YouTube: The Sorta Expected
I’ve been working on some thoughts about YouTube, and while this wasn’t the place I had anticipated starting, I just spent the last 45 minutes with it, which is one of the usual indicators that I should say something about this.
This is Cory “Mr. Safety” Williams’ Choose-Your-Own-Adventure film in which you help him find his lost cat, Sparta. Williams has set the films up as a double challenge: 1) find the cat; 2) compete with your friends (and total strangers via YouTube comments) to find the cat in the fewest number of clicks.
This is what we expect YouTube to do: provide amusing, entertaining diversions in video format. I think it’s interesting that the TV is being displaced by the Internet as the preferred method of wasting time in the Western world, as the Internet provides not only a practically infinite array of web pages to visit, but also a host of sub-domains that each provide practically limitless opportunities for time wasting (blogs, MySpace/Facebook, YouTube, porn etc.).
I liked Williams’ video, and I was glad to see him acknowledge how much harder a CYOA is to create than a more traditional video. As we’ve seen in the video and computer game industry, any narrative with branching paths radically increases the time and energy required to produce the work. Ask any of my students who have attempted something similar — they’ll all tell you that CYOAs are a major pain in the butt. …But they offer an interesting set of opportunities and demands for the reader/viewer/player.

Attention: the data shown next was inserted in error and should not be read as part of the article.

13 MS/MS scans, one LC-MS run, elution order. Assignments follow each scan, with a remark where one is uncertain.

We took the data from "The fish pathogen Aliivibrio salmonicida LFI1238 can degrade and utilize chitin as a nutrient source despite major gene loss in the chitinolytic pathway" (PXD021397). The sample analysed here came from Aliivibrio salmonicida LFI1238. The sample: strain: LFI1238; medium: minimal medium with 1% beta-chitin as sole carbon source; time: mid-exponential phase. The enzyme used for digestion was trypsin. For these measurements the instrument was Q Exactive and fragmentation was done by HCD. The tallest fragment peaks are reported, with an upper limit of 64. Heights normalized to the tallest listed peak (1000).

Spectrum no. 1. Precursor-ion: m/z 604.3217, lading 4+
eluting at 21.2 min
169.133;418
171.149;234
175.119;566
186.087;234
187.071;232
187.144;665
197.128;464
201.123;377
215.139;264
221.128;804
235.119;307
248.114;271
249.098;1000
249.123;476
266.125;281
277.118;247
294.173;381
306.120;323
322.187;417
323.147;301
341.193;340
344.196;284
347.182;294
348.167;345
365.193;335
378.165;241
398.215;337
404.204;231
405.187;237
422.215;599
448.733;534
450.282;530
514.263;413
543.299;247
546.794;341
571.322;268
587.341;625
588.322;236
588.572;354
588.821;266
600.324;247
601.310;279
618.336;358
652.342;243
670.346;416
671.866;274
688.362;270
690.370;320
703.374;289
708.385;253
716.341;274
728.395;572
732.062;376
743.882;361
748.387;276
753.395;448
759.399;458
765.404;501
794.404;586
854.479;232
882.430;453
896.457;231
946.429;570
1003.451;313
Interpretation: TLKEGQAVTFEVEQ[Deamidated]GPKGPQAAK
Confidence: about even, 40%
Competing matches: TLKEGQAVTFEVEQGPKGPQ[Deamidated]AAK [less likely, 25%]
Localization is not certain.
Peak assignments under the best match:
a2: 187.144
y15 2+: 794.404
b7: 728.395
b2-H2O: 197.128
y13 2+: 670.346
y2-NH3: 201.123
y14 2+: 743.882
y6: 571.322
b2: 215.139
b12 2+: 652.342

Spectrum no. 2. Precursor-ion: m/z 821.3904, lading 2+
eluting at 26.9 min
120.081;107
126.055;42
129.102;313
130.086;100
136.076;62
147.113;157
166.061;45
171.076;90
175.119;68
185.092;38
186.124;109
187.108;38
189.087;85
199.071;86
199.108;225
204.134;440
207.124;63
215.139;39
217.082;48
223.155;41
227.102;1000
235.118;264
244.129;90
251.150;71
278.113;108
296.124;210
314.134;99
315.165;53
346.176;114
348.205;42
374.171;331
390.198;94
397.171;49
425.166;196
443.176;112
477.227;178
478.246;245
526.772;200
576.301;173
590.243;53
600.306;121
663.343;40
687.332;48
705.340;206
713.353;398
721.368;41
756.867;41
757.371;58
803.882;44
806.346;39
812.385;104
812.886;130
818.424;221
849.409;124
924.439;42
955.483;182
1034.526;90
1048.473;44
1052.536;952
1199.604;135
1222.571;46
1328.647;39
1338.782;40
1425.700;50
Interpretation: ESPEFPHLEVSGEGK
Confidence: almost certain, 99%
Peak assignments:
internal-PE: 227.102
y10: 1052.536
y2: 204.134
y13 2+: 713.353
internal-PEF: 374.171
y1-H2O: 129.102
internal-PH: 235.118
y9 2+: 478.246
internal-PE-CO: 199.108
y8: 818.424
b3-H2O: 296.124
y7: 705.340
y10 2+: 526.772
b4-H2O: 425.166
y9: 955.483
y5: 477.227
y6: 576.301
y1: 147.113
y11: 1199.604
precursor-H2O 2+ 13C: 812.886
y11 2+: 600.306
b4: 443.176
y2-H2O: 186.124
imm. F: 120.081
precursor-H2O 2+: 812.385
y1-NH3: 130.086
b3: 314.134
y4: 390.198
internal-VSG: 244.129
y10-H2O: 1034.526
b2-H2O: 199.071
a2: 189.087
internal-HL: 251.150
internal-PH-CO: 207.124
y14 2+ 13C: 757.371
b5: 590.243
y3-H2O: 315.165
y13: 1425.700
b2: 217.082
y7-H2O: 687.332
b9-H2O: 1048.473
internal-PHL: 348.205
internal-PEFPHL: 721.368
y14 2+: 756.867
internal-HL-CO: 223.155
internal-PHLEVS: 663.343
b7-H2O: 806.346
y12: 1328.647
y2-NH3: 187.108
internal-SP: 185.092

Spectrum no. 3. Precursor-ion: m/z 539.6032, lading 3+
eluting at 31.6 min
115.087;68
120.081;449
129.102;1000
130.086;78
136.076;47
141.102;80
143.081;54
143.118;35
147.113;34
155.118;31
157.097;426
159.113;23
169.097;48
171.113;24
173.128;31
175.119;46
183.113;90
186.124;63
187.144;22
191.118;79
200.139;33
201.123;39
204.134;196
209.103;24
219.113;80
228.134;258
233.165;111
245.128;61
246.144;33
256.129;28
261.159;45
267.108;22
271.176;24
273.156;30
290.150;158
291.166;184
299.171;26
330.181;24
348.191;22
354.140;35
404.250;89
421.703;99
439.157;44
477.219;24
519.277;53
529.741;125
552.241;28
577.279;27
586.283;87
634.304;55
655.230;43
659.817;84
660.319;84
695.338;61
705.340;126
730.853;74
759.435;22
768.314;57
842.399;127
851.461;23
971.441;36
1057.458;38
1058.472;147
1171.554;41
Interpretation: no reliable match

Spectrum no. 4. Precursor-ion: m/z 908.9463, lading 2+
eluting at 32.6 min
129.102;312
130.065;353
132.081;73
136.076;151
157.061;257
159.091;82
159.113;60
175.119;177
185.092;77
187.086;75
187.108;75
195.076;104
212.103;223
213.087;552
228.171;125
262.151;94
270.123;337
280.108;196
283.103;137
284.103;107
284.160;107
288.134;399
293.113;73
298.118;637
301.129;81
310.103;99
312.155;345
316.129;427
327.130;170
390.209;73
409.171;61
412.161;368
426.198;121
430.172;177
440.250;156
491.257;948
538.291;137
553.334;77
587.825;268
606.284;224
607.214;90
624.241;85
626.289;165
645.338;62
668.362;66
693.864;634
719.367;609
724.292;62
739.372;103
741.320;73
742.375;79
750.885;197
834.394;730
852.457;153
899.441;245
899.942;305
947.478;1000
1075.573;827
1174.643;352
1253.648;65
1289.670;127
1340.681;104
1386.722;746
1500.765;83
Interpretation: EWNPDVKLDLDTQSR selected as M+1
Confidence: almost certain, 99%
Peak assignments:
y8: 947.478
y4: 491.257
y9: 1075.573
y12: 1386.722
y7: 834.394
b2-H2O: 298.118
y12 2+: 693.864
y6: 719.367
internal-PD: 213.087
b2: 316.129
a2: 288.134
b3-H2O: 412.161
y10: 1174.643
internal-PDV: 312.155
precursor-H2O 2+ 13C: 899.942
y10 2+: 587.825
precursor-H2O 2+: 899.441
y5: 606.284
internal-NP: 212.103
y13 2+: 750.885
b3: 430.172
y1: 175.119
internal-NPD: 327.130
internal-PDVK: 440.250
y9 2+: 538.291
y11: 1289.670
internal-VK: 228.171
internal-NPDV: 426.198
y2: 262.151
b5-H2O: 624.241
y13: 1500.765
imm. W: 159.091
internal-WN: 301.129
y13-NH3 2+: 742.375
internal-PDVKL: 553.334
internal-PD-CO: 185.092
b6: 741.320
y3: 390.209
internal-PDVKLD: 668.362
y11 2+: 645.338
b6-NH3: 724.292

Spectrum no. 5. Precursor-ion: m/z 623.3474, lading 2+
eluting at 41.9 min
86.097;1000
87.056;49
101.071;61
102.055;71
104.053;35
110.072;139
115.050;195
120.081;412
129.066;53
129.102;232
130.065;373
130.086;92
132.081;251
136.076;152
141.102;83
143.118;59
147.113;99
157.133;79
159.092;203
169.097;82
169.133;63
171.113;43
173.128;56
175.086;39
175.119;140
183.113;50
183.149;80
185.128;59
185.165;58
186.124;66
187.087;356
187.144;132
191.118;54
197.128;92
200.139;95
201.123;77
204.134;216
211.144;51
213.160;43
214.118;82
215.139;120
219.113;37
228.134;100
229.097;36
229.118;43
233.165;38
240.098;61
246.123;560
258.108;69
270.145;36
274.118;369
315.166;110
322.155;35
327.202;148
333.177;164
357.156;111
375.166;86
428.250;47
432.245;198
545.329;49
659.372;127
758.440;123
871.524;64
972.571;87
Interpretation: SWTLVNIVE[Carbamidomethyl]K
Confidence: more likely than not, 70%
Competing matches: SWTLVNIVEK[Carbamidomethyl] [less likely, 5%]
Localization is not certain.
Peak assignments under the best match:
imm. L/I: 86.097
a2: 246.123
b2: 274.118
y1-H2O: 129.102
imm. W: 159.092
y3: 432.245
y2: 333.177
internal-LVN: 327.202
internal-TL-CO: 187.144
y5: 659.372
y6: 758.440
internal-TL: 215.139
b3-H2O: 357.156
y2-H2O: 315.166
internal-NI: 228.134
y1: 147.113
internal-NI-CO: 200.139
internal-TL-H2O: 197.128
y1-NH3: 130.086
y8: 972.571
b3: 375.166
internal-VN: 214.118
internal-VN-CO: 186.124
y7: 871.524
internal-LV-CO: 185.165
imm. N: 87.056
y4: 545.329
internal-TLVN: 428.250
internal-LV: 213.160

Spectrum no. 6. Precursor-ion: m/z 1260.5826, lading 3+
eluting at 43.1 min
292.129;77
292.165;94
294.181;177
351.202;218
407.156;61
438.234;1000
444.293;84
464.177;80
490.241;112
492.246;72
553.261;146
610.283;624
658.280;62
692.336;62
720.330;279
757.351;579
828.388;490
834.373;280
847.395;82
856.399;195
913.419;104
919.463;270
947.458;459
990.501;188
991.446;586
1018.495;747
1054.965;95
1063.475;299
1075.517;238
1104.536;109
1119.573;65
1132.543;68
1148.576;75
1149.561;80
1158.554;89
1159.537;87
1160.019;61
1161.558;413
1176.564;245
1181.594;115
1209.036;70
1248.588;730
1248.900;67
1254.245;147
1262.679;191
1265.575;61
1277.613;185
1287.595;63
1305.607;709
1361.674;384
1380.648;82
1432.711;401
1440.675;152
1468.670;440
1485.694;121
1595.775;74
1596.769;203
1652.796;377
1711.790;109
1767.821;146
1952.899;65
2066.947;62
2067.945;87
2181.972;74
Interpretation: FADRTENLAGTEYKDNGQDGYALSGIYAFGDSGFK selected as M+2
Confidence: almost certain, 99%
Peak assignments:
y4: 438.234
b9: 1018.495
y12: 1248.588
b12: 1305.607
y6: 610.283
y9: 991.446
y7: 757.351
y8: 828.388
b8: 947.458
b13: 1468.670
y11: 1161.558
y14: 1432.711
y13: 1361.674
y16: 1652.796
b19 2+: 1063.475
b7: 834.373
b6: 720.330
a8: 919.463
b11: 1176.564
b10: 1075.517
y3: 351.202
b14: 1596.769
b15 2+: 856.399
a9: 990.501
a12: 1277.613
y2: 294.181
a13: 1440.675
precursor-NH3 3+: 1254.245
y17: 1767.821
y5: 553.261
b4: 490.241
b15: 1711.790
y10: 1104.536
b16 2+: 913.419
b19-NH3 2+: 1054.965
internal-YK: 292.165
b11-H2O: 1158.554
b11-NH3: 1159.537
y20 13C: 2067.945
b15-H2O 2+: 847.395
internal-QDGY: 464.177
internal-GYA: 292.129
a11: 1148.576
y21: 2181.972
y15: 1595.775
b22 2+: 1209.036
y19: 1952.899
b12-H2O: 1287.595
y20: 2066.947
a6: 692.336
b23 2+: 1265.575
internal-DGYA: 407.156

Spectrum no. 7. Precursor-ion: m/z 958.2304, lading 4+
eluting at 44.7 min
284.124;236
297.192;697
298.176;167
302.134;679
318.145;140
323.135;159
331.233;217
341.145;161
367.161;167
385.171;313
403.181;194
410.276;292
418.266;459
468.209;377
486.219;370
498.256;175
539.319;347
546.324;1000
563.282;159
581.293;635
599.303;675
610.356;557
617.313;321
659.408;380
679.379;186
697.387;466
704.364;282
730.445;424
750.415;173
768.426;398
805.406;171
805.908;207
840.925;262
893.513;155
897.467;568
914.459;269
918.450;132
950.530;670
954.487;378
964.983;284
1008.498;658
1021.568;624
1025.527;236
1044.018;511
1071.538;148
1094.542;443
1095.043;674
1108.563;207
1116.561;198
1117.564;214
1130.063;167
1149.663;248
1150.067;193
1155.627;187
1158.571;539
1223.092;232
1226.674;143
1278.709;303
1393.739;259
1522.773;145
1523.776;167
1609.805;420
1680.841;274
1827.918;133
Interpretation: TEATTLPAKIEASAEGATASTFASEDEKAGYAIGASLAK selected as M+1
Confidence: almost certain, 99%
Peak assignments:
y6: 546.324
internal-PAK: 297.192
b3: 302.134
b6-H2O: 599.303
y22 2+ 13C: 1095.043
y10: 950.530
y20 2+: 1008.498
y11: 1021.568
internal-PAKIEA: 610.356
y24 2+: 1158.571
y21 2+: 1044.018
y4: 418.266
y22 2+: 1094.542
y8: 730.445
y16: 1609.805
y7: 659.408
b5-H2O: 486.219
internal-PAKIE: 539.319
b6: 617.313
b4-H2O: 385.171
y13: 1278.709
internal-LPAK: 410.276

One of the most familiar and frustrating of these demands is the problem of having to make choices without adequate information. How is the creator of a CYOA supposed to provide you, the r/v/p, with enough information to make an informed choice (which is not to say the right choice)? And how is the creator supposed to provide this information without making the r/v/p feel inundated with boring exposition? We’re not Williams, and so we don’t know Sparta’s habits, nor do we know the layout of Williams’ apartment or the rules of the house. Williams does a pretty good job of explaining these to us, but only after we’ve made a choice. I’ll leave it to you to find these moments in the film — I don’t want to spoil any surprises.
CYOAs are a subject in one of the later chapters of my book, so I’ll have more to say about them, and about Williams’ effort, in the near future. But for now, enjoy the hunt for Sparta.